as one of these was her interview :)


I think my ❤ is gonna burst! I’m inspired by ALL of you. #ThankYouFor sharing ur stories and hearts with me. I see, hear, and love you all 😌


this week was so nice!!! lectures will end in two weeks and I’m a little sad and also a little glad :DDD I’m gonna miss some of my teachers :’) I’m so tired of studying but I need to keep going :)) I’m really looking forward to the holidays because my dog is going to live in my apartment for a week while my family is on vacation and it’s gonna be so nice


“Exceptions are made, however, with regards to Taylor Swift. The pop star asked to purchase a sample bag from a Glamour cover shoot in 2012 and was photographed with it all over the world."I will admit that I never charged her,” Fox says. “She beat it to death, so within a year, she had a problem with a piece of the hardware, and she sent it back because she wanted it repair. And I replaced it with another bag because she didn’t want to be without it.” Now Swift owns a Mark Cross purse for each of her fashion personas, from girly to Met Gala goth.“

- Mark Cross President and CEO Neal J. Fox

In our society, it’s easier to sell somebody the idea of not being enough versus ‘You’re enough.’ It’s like we women consciously decide we’re going to be mean to ourselves, but you’re your own hero, not some image you can’t live up to.


“I could never understand these phobias about parts of her body. I have already mentioned her feelings about her hair, but she also felt that her ‘paws’, as she called them, were too big and ugly. They were certainly not the exquisite long-nailed appendages of some women, but they were fine actress’s hands which she could use to great effect, and she couldn’t have expected them to be anything else since she did a great deal of heavy gardening work in her various gardens. At other times she would complain about her neck, saying that it was too long, or about her legs, that they were too thick, too fat, too short. All nonsense, in my opinion.” -Angus McBean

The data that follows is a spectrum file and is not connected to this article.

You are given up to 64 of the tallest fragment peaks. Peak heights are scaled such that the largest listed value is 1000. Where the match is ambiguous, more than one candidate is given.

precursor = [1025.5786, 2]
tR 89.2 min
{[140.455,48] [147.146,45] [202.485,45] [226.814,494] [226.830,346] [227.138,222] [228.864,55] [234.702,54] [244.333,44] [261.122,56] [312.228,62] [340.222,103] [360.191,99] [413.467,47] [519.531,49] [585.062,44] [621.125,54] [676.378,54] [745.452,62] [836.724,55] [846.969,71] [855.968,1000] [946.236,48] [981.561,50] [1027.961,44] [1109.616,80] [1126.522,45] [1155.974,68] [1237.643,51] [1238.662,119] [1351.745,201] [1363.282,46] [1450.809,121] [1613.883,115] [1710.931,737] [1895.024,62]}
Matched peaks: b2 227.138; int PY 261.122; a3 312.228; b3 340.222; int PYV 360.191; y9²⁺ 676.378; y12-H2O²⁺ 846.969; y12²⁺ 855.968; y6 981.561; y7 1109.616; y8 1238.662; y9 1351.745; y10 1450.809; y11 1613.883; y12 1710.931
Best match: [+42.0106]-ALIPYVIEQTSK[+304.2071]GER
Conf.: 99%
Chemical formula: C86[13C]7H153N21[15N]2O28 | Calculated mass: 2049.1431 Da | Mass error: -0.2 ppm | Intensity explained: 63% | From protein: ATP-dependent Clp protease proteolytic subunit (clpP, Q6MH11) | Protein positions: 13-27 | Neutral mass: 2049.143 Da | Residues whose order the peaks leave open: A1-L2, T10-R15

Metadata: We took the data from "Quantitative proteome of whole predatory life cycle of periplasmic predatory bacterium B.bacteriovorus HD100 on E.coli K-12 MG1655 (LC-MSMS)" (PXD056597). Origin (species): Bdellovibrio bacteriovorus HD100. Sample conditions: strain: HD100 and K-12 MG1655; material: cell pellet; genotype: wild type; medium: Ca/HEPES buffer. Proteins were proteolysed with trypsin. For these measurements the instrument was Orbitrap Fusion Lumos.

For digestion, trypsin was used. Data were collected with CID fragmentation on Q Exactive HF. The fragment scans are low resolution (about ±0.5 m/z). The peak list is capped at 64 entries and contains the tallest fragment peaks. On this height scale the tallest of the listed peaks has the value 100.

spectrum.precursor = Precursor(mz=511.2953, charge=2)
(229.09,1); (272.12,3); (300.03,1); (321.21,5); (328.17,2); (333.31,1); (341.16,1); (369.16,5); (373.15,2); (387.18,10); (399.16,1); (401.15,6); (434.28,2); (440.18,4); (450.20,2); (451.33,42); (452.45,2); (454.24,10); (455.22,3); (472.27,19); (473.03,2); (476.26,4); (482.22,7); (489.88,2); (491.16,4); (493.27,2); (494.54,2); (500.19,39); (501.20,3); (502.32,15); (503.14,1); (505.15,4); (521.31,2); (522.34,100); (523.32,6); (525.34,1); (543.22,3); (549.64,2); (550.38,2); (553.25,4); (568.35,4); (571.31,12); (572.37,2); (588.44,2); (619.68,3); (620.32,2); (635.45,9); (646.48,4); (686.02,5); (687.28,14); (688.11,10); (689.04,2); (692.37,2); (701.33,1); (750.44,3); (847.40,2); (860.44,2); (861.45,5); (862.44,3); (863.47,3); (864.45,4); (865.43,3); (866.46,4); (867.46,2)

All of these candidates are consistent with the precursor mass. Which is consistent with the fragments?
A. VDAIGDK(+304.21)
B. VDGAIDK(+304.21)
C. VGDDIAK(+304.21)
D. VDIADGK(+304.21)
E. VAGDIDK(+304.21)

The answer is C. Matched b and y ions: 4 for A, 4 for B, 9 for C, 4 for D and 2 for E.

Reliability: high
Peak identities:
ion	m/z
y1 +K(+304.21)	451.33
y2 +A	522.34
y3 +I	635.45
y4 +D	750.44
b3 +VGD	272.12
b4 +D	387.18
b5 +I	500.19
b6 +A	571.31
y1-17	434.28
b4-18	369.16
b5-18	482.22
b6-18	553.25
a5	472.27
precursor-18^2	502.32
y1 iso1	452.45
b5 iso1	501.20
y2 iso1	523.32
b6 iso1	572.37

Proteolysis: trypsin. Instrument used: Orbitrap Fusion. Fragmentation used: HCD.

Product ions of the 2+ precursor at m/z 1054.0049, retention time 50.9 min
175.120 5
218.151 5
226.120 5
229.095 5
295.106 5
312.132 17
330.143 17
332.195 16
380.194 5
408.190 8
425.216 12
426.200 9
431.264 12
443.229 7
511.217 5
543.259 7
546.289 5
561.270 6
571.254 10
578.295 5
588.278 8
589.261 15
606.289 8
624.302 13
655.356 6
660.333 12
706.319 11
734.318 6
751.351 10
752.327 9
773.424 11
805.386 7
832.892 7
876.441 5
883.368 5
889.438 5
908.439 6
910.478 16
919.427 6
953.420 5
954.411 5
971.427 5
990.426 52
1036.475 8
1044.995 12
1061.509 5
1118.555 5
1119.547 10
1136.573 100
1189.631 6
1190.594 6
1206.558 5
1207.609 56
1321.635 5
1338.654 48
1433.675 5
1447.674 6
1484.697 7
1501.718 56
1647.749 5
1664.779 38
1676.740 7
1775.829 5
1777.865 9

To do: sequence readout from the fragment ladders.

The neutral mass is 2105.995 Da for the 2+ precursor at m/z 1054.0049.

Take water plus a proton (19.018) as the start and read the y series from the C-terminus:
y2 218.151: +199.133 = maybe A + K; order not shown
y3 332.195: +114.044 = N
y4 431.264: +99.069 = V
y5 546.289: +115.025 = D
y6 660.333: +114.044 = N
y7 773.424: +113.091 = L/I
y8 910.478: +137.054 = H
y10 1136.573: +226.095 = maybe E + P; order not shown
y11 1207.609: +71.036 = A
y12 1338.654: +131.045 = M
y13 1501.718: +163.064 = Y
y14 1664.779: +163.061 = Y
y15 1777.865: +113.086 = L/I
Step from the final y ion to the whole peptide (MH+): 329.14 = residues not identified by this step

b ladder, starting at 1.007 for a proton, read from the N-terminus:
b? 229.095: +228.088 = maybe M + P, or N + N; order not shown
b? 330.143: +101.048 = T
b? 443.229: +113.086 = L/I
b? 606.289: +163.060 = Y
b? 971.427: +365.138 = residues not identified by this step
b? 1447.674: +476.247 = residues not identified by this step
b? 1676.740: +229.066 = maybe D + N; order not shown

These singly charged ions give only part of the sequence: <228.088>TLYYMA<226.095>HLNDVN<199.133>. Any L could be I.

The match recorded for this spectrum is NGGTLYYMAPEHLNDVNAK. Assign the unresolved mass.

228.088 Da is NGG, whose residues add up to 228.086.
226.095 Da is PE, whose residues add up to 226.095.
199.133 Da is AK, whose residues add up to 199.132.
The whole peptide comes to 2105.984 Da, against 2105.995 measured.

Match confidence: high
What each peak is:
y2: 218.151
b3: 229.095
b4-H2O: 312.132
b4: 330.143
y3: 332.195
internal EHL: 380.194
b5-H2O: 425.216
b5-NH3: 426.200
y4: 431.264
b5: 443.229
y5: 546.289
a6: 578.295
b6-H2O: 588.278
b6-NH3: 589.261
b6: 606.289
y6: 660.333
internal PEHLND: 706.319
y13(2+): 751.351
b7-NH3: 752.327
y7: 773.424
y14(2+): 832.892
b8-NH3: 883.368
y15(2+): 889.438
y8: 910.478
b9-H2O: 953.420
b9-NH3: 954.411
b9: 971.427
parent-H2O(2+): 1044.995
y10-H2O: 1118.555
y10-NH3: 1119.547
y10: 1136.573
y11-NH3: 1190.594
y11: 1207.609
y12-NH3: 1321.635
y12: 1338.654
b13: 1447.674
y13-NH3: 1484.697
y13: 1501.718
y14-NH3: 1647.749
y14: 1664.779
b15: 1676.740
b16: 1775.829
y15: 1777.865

Peyton: I have one story. Well, Rowan, as I think everyone knows by now, is a complete klutz, right?


If you watched season 6 of Dance Moms you know this kid had some hilarious moments and faces :P

Elliana Walmsley - Interviews and Funny moments on Dance Moms season 6!


What happened to Braeden and Derek? Are they still together? Did they break up?

I met a man a couple of years ago who had grown up with a huge amount of money. And he said to me in passing, โ€œYou know, money is not the most important thing.โ€ Which is both true, and profoundly ignorant. Because when you have no money, it is absolutely the most important thing. Only someone who has never had to worry can make a statement like that.
—  J.K. Rowling

Queen Selene/ Cinder for Glamour (ironically). Inspired by this great art by soleil-sunny. Also, I am sorry that the cyborg hand is on the wrong side.

anonymous asked:

Opinion on Neelam Gill? Not just as an inej fc but like asa person?

i!! love!! neelam!! so much!!!!!!! she’s beautiful inside and out and i’m just floored everytime bc she’s so humble and down to earth but she always keeps it real and says it like it is and you’ll never see her starting any unnecessary drama or sugarcoating things. she’s a boss ass hard-working lady who’s never looked down her nose on anyone and tbh i don’t think she’d ever let the fame get to her head like.. she’s just not that type of person imo!! overall i respect the EFF out of her and also not to point out the obvious but um… she’s just Out Of This World gorgeous idk how else to put it but she’s welcome to step on me anyday hmu

  • Pitchfork: The world has a difficult time with the female auteur.